Lack of oversight of investigation processes enables officers to interfere in drug-related cases by falsifying crucial details with regards to the timing of the arrest, tamper with the chain of custody for drugs seized, and intentionally delay trials.
Inhuman conditions of detention and inadequate response to COVID-19
The large number of persons incarcerated for drug offences has led to the severe overcrowding of all prison institutions in Sri Lanka, with prisoners enduring inhuman conditions of detention and degrading treatment and punishment.
Due to the outbreak of COVID-19 in prisons, the government has allowed the release of people imprisoned for the non-payment of fines and minor offences. Guidelines were also issued in January 2021 to State Counsels instructing them not to object to bail in cases of possession of less than 10 grams of heroin if the person has been in remand for over six months, investigations have been concluded, and other criteria are met. However, in practice, overbroad and arbitrary conditions allow State Counsels to object to bail. This has led to the award of bail in drug-related cases being restricted.
Compulsory drug detention centres
There are both state-administered and private drug rehabilitation and treatment centres in Sri Lanka. The two most widely known centres – Kandakadu and Senapura – were formerly used by the military to ‘rehabilitate’ alleged ex-combatants following the conclusion of the armed conflict in 2009, and continue to be operated by the military.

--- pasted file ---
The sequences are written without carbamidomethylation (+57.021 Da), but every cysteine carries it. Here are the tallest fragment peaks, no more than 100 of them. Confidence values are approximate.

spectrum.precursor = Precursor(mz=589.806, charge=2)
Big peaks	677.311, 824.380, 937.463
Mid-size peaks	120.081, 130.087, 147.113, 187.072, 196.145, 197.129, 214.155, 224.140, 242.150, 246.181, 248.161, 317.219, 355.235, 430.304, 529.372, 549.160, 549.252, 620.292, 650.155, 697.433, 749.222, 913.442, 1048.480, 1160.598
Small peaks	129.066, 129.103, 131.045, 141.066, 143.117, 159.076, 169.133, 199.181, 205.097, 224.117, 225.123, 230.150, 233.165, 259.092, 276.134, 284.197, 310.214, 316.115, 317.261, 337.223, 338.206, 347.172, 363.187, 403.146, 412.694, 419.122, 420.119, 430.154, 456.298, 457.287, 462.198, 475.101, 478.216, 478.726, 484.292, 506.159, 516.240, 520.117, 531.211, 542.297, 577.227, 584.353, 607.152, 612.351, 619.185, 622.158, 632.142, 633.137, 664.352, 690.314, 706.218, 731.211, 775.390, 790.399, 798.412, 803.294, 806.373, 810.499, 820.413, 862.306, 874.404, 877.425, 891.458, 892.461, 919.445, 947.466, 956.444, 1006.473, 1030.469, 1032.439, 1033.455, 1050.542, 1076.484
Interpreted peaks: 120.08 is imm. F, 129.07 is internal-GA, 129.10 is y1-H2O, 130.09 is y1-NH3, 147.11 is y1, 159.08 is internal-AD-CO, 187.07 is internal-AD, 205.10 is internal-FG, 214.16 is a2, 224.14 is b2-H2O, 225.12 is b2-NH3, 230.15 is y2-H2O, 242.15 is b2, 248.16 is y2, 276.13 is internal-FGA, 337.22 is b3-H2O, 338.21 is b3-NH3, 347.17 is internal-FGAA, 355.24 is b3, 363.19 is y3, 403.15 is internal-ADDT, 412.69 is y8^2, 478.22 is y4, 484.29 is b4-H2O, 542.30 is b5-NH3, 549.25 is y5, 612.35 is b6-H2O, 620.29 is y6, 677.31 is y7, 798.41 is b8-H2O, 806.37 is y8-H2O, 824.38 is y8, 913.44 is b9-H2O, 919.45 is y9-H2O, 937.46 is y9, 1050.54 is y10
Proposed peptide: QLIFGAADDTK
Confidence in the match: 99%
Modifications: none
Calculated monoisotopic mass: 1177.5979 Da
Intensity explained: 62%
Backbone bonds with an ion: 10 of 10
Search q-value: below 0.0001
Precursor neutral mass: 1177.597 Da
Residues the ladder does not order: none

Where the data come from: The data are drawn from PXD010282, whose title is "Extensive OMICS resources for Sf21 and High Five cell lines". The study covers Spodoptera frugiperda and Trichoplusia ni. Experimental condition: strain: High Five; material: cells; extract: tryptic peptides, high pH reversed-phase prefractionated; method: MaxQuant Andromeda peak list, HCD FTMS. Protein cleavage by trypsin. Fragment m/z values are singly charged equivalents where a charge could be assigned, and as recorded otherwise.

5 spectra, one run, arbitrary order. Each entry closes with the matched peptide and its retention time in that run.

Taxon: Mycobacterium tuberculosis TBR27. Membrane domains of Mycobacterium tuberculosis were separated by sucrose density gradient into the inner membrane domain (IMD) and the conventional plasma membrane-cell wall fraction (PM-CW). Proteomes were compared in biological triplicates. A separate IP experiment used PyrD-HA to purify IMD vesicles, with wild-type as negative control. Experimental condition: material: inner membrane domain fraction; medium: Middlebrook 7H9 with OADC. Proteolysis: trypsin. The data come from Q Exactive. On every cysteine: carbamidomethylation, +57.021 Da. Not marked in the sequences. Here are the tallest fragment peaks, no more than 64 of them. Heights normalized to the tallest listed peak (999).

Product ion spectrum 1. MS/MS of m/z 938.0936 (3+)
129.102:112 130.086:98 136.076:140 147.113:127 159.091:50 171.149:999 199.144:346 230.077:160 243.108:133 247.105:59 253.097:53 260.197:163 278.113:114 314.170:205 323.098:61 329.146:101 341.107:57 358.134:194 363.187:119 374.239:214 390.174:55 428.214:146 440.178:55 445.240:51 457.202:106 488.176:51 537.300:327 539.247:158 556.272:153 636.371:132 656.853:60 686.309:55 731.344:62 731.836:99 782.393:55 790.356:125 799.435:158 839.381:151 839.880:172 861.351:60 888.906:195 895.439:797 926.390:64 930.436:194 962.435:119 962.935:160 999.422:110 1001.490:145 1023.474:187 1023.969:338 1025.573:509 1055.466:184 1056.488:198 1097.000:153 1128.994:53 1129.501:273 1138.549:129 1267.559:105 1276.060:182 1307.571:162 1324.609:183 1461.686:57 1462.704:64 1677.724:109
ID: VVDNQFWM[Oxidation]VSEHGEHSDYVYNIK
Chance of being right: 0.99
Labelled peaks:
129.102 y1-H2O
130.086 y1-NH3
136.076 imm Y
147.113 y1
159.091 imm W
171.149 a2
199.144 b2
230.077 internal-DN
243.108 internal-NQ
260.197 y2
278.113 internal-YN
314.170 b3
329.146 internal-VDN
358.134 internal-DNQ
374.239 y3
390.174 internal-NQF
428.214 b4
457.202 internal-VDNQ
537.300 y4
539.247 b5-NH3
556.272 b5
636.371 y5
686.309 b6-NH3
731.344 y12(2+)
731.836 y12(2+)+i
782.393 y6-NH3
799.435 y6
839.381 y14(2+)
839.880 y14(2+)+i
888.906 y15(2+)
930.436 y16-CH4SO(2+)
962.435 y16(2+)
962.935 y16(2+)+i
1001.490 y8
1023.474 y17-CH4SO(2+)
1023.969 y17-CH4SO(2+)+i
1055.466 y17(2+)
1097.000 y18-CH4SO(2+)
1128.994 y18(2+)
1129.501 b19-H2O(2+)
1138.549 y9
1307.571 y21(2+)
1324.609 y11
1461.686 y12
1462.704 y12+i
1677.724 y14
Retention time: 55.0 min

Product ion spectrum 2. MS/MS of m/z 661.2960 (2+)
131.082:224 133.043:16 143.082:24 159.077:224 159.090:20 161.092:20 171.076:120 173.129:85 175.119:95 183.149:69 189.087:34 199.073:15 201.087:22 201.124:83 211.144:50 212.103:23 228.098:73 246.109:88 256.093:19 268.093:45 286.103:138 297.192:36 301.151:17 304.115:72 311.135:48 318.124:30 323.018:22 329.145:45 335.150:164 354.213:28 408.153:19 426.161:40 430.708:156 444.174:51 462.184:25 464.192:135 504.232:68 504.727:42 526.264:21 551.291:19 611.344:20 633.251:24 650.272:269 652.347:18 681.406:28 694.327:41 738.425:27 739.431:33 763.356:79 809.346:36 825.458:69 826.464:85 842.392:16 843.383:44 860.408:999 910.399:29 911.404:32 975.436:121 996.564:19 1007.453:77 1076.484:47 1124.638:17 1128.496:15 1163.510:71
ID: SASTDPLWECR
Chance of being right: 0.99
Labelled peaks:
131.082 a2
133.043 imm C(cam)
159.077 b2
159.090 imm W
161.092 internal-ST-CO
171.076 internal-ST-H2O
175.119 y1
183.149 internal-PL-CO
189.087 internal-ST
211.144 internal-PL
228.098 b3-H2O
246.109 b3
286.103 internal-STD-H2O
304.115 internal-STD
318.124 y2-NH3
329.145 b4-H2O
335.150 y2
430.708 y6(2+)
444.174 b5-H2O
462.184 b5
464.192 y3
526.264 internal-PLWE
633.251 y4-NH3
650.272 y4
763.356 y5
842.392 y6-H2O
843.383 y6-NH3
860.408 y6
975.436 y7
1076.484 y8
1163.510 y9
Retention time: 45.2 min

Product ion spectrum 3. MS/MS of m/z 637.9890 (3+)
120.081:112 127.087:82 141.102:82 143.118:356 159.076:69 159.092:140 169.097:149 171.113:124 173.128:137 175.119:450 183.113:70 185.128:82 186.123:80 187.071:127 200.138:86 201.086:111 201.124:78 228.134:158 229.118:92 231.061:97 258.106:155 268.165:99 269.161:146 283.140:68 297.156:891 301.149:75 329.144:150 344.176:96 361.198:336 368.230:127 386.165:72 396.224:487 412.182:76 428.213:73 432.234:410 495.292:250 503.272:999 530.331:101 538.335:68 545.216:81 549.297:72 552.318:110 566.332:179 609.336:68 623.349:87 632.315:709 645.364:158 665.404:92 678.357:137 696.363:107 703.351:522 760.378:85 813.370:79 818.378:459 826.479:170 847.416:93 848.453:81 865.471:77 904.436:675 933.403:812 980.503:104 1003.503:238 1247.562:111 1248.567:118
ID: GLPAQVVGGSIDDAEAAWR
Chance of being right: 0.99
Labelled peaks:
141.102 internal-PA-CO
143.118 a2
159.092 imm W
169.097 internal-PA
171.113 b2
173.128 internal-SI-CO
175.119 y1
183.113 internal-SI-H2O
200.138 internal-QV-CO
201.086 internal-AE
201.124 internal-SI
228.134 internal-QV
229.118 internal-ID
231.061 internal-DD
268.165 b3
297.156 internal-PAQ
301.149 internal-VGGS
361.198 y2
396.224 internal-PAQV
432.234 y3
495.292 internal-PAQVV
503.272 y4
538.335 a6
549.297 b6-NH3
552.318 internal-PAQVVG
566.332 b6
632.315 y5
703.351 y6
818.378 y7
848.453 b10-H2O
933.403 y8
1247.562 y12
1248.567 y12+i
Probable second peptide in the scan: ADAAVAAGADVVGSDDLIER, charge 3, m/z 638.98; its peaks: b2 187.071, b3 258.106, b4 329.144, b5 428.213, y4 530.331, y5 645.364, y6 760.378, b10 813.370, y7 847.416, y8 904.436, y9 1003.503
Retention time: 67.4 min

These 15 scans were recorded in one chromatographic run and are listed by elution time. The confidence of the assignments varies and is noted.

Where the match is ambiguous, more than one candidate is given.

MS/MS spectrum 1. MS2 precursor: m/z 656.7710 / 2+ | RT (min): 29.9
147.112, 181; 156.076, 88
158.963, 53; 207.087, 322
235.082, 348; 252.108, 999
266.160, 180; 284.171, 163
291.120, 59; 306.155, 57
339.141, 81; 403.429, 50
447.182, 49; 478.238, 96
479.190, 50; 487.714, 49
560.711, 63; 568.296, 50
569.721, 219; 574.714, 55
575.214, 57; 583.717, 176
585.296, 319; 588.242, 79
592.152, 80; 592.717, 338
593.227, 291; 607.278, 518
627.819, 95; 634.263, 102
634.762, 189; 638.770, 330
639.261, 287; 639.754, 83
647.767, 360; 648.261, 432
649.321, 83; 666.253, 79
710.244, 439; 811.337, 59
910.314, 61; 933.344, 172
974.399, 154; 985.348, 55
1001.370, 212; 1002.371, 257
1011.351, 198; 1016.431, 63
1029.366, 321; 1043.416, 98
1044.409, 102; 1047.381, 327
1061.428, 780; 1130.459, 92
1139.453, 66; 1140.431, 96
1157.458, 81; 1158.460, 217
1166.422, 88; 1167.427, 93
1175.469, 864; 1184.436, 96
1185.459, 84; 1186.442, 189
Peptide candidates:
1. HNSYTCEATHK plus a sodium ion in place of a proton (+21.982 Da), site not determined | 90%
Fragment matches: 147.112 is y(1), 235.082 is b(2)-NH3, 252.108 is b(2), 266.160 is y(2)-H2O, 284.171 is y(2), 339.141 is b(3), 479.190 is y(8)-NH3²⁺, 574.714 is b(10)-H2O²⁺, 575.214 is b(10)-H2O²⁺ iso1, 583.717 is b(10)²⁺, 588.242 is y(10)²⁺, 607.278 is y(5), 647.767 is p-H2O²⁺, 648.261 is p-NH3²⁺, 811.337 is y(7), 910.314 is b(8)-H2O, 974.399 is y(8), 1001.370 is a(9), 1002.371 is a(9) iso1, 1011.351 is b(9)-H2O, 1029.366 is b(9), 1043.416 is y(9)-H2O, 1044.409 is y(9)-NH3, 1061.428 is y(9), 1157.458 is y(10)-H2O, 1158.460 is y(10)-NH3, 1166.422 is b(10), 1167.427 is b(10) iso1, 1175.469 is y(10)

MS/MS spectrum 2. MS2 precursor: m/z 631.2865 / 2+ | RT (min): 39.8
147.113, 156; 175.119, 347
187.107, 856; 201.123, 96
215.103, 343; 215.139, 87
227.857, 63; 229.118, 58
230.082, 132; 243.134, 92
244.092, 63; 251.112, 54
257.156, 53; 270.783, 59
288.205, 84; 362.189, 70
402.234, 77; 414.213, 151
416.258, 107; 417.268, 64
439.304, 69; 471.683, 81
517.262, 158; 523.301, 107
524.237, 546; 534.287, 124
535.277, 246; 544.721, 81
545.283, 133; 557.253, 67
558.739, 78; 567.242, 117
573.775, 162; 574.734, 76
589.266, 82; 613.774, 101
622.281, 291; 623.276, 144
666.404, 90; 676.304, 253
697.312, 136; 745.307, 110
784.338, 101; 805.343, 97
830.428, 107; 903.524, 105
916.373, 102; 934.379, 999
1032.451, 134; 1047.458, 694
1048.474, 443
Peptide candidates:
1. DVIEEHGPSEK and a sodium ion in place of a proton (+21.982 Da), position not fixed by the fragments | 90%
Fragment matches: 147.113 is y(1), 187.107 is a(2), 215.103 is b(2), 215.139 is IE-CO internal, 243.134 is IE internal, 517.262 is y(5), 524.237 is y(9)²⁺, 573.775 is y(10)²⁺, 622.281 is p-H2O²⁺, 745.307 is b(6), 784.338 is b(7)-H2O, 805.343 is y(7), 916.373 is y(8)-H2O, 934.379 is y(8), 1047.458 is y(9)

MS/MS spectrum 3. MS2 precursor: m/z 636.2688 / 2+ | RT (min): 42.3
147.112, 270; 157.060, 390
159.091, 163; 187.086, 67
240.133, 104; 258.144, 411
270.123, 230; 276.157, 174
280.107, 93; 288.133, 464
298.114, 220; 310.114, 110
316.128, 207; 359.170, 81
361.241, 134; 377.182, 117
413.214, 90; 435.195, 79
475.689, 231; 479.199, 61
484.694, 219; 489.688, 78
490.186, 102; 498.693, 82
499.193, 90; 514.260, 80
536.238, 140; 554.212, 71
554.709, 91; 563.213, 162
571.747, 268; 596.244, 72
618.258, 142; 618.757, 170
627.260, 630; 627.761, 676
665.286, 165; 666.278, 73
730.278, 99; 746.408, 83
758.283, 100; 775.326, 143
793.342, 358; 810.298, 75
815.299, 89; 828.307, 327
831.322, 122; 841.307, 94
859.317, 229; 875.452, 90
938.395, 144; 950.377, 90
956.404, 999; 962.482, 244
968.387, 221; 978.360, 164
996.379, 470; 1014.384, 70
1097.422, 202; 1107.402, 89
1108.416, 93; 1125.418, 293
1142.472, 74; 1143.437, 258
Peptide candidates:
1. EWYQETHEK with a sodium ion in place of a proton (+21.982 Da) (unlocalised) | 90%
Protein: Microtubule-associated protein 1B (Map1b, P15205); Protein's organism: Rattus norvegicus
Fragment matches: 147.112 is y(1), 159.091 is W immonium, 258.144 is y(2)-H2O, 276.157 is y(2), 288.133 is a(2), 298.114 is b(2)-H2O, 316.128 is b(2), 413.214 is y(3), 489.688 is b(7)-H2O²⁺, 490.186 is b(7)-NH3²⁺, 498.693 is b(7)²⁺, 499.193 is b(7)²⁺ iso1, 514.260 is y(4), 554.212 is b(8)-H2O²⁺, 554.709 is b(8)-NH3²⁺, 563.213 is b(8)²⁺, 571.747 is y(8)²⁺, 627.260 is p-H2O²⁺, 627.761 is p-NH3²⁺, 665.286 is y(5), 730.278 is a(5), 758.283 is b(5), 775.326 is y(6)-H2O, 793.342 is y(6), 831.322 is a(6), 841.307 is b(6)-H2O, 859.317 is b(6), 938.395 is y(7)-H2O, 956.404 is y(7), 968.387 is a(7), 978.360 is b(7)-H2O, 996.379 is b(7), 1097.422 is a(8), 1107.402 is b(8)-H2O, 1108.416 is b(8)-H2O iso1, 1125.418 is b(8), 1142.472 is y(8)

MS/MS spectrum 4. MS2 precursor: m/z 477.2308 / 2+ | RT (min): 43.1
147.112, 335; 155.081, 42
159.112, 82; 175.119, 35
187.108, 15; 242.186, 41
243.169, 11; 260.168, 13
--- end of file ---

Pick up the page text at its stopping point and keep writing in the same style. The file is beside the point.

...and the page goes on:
The Drug Dependant Persons (Treatment and Rehabilitation) Act of 2007 empowers police officers to send any person suspected of using drugs for a medical assessment, and produce the person before a Magistrate. The Magistrate can send the person for compulsory drug rehabilitation, either on the basis of a medical assessment of ‘’drug dependence’’, or as a punishment for an offence under the Poisons, Opium and Dangerous Drugs Ordinance. Section 10 of the aforementioned Act allows the police to arrest persons without evidence and arbitrarily detain them, leading to them being sentenced to compulsory drug rehabilitation.
The Community Based Corrections (CBC) Act provides alternatives to incarceration, whereby a non-custodial sanction can be imposed on persons convicted for minor offences for which imprisonment is not a mandatory penalty, and for offences for which the penalty is less than two years’ imprisonment. However, when persons arrested for drug-related offences have a history of drug use or prior offences, the judge may require the individual to undergo mandatory drug treatment as part of the conditions of the CBC order. Although the Act requires the individual to consent to the CBC order,[ii] the consent cannot be deemed as free – as refusal to undergo treatment would result in the imposition of a prison sentence. Thus even in this case drug treatment meets the threshold of arbitrary detention.
Ill-treatment and abuse in rehabilitation centres
All rehabilitation programmes at both state and private centres are abstinence-based, and no harm reduction services are provided. Violence is widespread in these centres, either as a form of ‘treatment’ or as punishment. Among others, former detainees report beatings, denial of food, strenuous physical exercise, being tied to trees for long periods of time, collective punishment, and other forms of humiliation.
There is little (if any) post-release support or after-care to support re-integration. People who have undergone compulsory rehabilitation consistently report facing stigma as well as harassment by the police, which in turn hinder social and community re-integration and livelihood opportunities.